Sauvignon blanc: The role of genotypic plasticity in cultivar typicity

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The aim of this project was to investigate how a grapevine responds, or adapts to environmental changes and how these changes affect the composition of grape berries and hence, wine quality. This experiment specifically looked at the effect of changes in light and temperature in the canopy.

Samples were collected over three vintages from a Sauvignon blanc vineyard in Elgin. Leaves were removed in the bunch zone, after flowering. Light and temperature in the bunch zone was characterized. Samples were then taken at five stages in berry development. Berry samples were analysed for sugars, organic acids, carotenoids, chlorophylls, volatiles and metabolites.

Results:
  • Leaf removal increased light (including UV), but not temperature in the bunch zone
  • Increased light exposure changed the metabolism of the berries (acclimation occurred)
  • Plant response differed depending on what developmental stage it was at.
  • Leaf removal did not affect berry weight and diameter or major sugars and organic acids. Thus the berries acclimated to the perceived stress (increased light).
  • Berries produced different carotenoids depending on whether light exposure increased (more stress) or when they were more shaded, in order to maintain photosynthesis. This is of interest because carotenoids are precursors to C13-norisoprenoids which contribute to floral and fruity attributes in wine.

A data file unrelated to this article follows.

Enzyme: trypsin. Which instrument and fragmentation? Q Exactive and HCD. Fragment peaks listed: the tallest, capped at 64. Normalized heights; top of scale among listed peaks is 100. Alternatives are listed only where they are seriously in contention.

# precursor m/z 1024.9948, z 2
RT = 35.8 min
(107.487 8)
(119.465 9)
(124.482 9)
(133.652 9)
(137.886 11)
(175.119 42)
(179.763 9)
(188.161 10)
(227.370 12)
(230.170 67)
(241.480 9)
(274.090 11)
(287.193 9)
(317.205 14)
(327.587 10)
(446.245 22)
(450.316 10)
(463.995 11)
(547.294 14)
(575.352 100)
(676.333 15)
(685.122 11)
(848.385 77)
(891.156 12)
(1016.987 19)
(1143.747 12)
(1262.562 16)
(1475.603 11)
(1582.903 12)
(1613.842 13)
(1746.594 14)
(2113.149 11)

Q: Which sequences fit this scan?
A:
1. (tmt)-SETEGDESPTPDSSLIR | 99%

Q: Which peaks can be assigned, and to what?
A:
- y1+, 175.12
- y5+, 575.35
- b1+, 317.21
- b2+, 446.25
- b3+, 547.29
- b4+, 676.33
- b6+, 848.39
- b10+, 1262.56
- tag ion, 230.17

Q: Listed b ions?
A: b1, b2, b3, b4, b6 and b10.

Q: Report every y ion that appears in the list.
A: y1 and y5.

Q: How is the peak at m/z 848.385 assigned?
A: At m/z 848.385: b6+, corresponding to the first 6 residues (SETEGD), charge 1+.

• In later developmental stages, berries produce more monoterpenes and phenolics in response to stress.
Significance of the study:
Changes in light exposure affect metabolism in berries, depending on the specific developmental stage of the berry, because berries adapt or acclimate to the changes in the environment. This responsive behaviour indicates that grapevines exhibit ‘plasticity’ meaning that the same cultivar can produce different styles of wines. The ability to characterise the metabolic response of the plant to environmental stimuli or a viticultural manipulation, helps researchers to interpret what effect a specific treatment will have on the final wine style.


Researcher: Prof. Melané Vivier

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